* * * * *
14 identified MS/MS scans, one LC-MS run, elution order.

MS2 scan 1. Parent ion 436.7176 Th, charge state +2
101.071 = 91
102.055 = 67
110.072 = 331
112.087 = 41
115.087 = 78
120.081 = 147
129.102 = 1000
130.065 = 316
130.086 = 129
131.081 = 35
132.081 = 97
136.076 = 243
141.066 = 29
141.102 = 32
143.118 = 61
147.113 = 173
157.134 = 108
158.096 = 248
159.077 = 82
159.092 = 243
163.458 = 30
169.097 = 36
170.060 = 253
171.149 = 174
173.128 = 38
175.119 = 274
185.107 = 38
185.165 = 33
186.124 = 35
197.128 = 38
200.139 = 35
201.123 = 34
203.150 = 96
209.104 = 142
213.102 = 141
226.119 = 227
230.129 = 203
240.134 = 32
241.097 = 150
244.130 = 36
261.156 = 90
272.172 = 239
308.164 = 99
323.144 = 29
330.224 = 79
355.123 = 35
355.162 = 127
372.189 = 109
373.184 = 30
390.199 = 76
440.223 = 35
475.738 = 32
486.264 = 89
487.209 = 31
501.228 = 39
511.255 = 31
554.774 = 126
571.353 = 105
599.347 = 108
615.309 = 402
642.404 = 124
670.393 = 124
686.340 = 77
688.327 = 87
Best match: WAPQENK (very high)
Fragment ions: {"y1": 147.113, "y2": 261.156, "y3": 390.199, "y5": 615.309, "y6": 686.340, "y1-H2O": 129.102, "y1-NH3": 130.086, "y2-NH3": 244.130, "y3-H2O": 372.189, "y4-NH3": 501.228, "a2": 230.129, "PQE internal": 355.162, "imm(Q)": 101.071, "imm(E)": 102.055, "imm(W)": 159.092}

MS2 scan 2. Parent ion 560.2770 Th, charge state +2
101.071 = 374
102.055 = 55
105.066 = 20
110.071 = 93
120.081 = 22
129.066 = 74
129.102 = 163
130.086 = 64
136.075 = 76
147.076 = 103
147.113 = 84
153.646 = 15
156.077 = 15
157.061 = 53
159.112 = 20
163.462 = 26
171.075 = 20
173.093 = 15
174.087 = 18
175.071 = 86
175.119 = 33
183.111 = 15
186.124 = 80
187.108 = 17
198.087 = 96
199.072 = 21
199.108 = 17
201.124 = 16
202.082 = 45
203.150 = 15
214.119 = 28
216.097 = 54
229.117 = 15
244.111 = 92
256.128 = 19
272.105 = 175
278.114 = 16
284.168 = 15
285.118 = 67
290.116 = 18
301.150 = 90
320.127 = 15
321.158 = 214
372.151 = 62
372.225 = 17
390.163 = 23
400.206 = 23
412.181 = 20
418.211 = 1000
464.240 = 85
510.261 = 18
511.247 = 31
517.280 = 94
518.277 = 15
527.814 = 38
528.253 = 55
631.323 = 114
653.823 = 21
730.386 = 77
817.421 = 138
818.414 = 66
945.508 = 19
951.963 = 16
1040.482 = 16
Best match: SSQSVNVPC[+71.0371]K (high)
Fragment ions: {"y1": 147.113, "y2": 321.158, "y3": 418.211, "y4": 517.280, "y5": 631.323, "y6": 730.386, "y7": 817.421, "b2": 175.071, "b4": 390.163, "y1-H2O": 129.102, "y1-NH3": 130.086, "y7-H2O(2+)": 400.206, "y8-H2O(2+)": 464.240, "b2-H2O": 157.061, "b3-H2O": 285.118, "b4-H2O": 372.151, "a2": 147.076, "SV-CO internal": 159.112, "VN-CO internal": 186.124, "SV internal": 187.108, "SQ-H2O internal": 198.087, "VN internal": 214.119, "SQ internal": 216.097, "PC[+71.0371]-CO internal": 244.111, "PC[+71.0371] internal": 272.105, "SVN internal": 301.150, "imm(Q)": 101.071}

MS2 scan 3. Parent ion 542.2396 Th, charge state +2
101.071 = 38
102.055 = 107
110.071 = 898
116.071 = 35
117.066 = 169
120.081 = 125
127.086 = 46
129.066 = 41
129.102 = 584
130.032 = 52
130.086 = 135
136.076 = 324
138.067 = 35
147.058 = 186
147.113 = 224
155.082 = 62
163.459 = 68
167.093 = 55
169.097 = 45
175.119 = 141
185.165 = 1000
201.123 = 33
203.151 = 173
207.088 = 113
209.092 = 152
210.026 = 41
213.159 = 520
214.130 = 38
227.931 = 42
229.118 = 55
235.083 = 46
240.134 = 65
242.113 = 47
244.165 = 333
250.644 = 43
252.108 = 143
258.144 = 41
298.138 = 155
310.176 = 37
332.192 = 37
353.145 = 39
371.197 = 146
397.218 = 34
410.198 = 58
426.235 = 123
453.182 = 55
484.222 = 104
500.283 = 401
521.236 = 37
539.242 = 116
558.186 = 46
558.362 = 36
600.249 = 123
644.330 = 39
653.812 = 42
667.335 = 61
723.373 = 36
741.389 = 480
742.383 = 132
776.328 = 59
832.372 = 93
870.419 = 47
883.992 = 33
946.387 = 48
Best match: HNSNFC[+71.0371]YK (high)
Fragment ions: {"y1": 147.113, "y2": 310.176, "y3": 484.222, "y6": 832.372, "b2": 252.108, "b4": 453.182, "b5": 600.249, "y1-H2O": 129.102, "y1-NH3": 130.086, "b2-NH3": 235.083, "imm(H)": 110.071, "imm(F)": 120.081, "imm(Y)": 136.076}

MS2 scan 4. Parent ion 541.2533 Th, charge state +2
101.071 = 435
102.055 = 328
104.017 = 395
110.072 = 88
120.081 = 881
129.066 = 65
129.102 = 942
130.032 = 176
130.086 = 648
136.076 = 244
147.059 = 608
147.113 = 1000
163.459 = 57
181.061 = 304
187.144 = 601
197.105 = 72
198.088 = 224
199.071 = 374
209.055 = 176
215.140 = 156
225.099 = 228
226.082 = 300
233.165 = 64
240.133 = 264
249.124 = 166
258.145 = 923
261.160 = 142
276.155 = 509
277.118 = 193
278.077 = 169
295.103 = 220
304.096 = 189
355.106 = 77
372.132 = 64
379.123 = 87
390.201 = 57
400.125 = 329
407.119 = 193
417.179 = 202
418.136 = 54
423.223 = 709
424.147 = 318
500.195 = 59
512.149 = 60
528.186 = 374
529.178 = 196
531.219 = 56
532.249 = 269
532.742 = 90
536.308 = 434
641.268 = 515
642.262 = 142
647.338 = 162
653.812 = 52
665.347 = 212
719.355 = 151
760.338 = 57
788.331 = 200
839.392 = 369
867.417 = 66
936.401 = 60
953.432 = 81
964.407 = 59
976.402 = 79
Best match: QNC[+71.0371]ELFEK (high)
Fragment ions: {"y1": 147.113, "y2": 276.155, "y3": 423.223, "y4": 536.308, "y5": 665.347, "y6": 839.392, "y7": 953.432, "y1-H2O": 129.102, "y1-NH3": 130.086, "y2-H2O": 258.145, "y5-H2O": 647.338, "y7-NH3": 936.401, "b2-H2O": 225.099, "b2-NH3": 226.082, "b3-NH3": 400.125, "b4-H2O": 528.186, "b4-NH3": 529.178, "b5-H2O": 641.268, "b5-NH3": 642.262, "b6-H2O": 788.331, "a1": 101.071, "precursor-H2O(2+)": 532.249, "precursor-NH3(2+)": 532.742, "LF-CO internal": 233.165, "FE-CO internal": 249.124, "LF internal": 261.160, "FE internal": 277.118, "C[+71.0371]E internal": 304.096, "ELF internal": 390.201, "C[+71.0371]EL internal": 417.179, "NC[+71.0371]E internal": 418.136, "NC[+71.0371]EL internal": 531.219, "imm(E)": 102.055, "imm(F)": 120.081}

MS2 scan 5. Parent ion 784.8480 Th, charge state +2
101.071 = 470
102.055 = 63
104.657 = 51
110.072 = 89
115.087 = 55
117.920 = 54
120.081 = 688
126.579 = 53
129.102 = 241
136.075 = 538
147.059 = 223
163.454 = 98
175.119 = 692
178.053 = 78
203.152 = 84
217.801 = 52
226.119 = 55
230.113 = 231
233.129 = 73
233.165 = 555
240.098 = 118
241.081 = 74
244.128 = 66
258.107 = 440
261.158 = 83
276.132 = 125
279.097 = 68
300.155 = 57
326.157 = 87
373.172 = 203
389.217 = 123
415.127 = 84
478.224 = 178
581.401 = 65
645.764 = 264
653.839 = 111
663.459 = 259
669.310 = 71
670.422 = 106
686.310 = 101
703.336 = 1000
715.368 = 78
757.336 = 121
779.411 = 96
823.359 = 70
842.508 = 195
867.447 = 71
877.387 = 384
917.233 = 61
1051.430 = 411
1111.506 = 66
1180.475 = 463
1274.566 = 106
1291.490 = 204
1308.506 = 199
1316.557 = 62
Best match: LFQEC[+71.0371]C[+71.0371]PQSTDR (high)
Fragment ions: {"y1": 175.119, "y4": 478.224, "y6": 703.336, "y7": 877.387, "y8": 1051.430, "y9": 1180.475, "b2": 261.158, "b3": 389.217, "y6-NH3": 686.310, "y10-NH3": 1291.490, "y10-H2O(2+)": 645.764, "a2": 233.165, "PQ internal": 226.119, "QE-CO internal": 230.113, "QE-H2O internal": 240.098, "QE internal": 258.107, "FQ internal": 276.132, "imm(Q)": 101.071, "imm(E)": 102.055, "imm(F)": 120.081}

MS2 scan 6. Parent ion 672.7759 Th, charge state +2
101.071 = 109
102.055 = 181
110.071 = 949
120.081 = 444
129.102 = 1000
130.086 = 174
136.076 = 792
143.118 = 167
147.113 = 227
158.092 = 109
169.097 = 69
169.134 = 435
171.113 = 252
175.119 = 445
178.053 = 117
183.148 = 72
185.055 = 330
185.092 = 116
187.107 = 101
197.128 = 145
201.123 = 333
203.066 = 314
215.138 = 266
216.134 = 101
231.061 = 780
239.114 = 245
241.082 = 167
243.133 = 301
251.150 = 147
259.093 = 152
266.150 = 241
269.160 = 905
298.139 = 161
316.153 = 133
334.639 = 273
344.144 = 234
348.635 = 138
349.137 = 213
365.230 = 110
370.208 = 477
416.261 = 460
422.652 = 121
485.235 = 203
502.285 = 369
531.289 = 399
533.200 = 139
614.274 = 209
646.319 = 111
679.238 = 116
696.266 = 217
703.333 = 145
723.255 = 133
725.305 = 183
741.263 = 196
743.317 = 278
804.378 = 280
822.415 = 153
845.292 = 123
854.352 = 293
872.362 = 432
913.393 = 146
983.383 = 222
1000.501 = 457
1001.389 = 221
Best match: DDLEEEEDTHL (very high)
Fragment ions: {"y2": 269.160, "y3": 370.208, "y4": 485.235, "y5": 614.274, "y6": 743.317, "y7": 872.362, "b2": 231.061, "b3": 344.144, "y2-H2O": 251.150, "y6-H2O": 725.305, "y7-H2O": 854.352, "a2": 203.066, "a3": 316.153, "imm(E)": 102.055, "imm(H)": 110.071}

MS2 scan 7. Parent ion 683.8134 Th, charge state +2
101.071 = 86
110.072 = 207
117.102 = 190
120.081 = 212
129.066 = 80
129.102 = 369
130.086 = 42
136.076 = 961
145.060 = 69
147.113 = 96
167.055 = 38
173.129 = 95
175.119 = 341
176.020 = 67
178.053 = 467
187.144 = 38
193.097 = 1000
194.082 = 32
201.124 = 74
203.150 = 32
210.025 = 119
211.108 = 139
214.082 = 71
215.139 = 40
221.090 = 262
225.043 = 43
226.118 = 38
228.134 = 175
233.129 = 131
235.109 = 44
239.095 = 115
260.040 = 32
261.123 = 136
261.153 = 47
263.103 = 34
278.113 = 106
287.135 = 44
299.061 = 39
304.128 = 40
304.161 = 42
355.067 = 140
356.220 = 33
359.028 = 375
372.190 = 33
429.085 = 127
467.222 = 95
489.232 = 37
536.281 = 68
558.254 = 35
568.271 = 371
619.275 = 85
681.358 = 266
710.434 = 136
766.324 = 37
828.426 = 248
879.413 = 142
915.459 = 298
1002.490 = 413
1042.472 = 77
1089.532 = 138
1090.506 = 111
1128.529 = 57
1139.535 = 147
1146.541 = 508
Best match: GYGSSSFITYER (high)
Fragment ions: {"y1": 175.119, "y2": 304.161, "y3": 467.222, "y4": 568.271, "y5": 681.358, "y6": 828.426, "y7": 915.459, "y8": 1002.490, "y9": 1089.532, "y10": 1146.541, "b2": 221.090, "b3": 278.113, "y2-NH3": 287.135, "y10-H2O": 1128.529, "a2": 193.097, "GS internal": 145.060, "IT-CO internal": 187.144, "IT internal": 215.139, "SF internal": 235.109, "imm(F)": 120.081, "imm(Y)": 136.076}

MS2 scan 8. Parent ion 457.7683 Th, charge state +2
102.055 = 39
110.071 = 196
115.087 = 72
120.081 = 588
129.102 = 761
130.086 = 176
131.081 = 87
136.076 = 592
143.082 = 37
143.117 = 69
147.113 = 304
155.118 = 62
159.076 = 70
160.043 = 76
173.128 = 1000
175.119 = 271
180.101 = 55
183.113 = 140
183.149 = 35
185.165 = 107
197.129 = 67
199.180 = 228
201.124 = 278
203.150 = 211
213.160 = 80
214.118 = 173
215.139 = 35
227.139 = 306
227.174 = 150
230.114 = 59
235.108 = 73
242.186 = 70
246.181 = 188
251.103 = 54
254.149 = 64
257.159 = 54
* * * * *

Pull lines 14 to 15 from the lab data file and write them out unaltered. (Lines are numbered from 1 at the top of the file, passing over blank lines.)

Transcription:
136.076 = 243
141.066 = 29